Designers and architects have been experimenting with mixed materials for centuries. Just take a look at the federation-style homes peppered across Perth’s established suburbs, or the beachside shacks that line our coast. In this home, Daniel Cassettai Design manipulates the design palette through use of traditional wood and contemporary references such as fresh whites, charcoals, and rammed earth left raw – the results, as you can see, are stunning.
While original in design, the style of the home takes its cues from local architecture, with subtle nods to the 1962 British Empire and Commonwealth Games relief brickwork that’s still found in the suburb today.
The home was built on a 375sqm east-facing site with a one-metre decline to the rear, which meant careful consideration had to be made to levelling for ease of navigation.
Daniel Cassettai Design subsequently oriented the home’s program across
three floors, excavating a basement level into the ground to house a cellar and private lounge.
“We kept the front library on the ground floor quite high, allowing us to get some natural light into the basement,” says Daniel Cassettai.
“As we stepped the floor level of the home at the living area, we gained ceiling height, and the home really opened up in terms of volume.
“We had another couple of steps down to the garage and laundry.”
Glazing to the south and north, louvred windows, and a soaring double-storey void bathes the living zones in an abundance of light, and establishes a dialogue between internal and external spaces.
In keeping with the original brief for an edgy, modern family home, sufficient storage space was a necessity to accommodate future occupants.
“There is a place for everything, lots of storage, and multiple living areas so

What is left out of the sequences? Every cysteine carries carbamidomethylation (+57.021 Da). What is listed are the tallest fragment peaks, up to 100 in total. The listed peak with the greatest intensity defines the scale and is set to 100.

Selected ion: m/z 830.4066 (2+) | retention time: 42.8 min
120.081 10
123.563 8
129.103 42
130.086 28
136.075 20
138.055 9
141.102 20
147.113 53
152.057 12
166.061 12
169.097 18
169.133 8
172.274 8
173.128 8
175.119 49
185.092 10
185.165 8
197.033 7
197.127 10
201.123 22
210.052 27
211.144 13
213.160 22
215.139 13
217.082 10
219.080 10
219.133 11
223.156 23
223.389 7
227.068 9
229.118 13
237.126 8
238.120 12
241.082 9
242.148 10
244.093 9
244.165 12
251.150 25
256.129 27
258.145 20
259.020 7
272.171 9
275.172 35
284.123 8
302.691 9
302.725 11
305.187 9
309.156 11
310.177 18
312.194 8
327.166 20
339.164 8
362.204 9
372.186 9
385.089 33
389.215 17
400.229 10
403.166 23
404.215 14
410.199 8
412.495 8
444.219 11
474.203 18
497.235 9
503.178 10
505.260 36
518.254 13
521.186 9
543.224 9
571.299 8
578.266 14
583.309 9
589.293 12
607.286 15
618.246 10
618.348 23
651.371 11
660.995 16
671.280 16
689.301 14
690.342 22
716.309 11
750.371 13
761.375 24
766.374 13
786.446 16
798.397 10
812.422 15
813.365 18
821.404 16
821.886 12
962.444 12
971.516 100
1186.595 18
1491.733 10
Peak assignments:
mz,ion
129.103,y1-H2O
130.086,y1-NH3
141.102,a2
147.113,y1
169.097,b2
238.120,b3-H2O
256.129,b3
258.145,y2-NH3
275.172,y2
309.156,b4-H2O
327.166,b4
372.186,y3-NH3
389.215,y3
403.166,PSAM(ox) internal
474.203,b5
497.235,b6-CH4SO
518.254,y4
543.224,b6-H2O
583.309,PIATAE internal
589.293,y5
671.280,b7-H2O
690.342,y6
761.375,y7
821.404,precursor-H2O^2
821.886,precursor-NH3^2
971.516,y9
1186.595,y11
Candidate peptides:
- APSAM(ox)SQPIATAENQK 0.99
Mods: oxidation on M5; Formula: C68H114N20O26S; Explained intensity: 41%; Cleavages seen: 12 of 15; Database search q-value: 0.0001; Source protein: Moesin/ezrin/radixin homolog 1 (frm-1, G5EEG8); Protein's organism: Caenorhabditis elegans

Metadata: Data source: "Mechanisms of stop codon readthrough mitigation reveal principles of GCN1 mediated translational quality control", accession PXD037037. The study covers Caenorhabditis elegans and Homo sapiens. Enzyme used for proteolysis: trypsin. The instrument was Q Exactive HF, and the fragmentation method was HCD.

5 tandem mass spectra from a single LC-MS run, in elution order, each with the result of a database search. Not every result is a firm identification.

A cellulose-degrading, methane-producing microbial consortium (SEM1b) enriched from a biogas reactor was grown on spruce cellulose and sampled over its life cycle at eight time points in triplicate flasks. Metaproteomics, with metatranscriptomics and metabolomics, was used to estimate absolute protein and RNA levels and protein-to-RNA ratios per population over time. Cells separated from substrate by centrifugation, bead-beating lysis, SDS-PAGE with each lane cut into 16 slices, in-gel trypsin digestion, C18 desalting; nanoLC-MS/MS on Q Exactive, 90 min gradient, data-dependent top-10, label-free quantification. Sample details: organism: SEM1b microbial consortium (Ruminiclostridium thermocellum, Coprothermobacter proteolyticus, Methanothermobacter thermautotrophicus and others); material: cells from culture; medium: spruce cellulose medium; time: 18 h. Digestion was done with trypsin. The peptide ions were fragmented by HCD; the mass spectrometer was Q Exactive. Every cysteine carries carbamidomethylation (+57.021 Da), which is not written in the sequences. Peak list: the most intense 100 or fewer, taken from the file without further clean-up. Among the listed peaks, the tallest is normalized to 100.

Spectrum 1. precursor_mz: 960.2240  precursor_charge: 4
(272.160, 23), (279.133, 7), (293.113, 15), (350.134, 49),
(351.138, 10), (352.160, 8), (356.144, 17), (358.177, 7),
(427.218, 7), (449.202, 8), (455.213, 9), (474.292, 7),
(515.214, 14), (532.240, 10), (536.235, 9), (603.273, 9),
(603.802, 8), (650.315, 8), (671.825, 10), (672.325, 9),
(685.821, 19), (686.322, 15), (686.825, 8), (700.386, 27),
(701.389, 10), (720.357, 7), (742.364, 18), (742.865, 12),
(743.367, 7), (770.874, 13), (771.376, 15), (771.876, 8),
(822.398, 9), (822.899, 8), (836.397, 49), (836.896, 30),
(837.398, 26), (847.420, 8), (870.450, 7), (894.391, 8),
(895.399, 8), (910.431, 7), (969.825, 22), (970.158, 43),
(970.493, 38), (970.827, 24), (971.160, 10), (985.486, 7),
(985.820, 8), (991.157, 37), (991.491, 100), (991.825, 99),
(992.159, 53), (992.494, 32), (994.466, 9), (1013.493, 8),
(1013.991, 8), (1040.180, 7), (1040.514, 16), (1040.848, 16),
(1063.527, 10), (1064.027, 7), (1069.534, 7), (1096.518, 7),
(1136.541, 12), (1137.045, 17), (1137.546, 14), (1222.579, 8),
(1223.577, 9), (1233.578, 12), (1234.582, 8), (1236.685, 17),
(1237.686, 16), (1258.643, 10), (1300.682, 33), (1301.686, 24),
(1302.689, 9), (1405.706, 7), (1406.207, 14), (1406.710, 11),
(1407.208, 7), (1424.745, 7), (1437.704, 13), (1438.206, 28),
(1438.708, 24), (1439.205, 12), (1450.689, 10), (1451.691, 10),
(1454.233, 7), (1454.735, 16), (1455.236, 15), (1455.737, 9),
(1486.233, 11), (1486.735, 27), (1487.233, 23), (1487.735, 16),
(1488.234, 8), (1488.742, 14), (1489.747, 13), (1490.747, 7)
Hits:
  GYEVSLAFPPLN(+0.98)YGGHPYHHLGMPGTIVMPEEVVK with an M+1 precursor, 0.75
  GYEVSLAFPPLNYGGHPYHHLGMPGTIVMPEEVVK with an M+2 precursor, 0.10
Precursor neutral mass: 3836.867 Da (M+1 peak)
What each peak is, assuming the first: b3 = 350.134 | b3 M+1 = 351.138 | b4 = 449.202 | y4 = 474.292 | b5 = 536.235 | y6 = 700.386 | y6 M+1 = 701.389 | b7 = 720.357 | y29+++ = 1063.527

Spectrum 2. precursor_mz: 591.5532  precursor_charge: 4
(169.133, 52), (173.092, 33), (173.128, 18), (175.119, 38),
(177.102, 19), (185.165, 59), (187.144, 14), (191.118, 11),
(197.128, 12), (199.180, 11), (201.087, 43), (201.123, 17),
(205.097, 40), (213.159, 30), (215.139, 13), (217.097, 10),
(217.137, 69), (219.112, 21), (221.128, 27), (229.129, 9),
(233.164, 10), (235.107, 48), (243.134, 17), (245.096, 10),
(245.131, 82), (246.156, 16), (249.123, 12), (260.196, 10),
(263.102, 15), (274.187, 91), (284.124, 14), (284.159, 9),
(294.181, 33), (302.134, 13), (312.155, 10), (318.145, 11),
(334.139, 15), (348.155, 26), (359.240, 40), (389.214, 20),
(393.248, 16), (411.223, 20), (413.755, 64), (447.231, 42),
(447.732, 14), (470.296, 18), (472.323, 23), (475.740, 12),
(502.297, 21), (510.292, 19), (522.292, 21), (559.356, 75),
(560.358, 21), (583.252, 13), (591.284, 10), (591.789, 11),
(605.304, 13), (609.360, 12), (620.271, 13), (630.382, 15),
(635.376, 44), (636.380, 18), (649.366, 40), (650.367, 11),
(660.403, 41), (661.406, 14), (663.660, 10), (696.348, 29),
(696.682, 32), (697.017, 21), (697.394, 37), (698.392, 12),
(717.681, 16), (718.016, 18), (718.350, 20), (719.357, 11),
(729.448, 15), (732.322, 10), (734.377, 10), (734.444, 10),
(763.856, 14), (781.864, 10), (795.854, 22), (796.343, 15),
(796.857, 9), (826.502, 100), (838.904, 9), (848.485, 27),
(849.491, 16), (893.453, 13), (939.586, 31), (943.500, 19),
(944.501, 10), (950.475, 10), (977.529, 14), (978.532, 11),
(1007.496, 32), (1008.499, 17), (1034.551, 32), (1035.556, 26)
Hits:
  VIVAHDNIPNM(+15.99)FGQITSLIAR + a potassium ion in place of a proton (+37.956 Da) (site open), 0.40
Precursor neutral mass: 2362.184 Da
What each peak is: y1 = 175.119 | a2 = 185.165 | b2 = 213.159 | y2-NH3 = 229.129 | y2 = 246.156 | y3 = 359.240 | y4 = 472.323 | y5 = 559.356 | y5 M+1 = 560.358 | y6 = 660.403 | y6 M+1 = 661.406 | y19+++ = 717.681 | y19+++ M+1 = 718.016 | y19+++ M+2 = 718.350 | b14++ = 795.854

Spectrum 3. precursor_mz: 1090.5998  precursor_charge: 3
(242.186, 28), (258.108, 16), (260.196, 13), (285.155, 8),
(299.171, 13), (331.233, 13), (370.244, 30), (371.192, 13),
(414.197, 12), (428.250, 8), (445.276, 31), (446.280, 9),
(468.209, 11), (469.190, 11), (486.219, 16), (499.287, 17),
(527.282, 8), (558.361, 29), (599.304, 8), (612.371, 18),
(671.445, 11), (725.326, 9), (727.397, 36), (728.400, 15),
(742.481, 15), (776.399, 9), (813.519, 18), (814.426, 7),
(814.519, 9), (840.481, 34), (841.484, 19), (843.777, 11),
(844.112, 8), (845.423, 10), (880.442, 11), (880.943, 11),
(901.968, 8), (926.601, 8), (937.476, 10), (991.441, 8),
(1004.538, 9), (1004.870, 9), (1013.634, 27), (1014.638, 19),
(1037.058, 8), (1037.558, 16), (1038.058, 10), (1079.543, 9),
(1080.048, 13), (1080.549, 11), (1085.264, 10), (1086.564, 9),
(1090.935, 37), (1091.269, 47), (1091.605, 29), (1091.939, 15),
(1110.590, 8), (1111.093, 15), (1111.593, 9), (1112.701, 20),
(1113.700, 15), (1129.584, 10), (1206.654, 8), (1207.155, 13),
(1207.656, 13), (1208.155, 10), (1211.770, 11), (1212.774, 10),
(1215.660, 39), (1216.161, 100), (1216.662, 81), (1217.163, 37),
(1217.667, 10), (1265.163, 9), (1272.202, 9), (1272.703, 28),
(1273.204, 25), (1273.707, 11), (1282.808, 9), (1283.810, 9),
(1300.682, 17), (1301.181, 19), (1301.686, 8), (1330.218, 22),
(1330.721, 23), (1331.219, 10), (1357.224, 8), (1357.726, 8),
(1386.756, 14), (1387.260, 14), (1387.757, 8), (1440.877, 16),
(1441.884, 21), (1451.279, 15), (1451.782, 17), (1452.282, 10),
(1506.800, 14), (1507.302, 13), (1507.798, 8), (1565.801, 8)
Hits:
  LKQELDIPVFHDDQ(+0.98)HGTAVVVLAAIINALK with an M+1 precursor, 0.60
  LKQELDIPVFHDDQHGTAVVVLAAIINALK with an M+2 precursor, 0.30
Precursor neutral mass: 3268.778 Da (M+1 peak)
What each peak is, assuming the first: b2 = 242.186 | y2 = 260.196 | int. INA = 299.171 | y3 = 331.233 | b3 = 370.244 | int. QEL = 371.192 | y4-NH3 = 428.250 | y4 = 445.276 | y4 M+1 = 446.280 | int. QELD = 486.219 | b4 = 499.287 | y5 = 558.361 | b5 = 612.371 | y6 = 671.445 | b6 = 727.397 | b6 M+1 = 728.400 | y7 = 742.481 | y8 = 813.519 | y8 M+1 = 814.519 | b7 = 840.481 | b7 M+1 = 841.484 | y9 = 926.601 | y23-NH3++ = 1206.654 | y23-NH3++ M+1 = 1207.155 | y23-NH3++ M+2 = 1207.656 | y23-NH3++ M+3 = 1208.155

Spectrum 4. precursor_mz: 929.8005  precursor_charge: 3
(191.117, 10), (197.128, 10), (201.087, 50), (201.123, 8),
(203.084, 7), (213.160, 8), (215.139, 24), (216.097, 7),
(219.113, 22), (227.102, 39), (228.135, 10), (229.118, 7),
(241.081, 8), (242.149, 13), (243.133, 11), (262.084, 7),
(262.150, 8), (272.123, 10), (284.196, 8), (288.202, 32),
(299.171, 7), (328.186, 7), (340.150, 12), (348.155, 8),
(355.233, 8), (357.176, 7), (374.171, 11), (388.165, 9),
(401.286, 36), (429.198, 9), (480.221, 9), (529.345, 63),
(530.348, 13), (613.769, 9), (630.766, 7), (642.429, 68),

that entertaining could be done simultaneously for all members of the family,” says Daniel.
The upper level features the master suite, a guest bedroom with its own ensuite, two secondary bedrooms, and a discreet study alcove designed for homework.
“We then cantilevered the upper floor to provide an eave rather than introduce another roof or awning to protect from the northern summer sun,” he says.
In addition, the striking use of timber and natural travertine in this space further underscores a connection to nature, explains Daniel.
“The rammed earth wall, the facebrick in the landscaping and the rooftop garden visible from the upper floor all serve to warm up a design style that can sometimes feel a bit cold and overly minimal.”
Daniel Cassettai reflects on the design principles employed in this urban home.
What aspect of this home are you most proud of, and why?
Definitely the feeling of space, and connectivity to the outside spaces. On suburban lots, it’s
easy to feel boxed in and surrounded by masonry. We managed to create areas that are separated yet connected. I think of my family and how we could easily live in this home and all have our private spaces, but also interact as a family on a day-to-day basis.
Do you have any tips for working with mixed materials?
Keep the building modular, layer the walls and roof structures, have a definite stop and start point, and respect the material you are working with – stone doesn’t float.
What are the best ways to maximise space on small block sizes such as this?
Lots of glazing, open vertical spaces and good connection to the outside – try to blur the line between the spaces. Other ways include reflective colours and materials, quality of space over number of rooms on each level, and well-located utility areas to maximise day-to-day storage.
What’s next for your design practice?
We’re really enjoying this urban space. It’s nice to think we can create beautiful homes without thinking too much about what the current trends are.
Daniel Cassettai Design (08) 9201 9993, dcdesign.com.au (building designer) Austurban Homes (08) 9244 2288, austurban.com.au (builder)
Blake Willis Landscape Architects 0425 269 102, bwla.com.au (landscaper).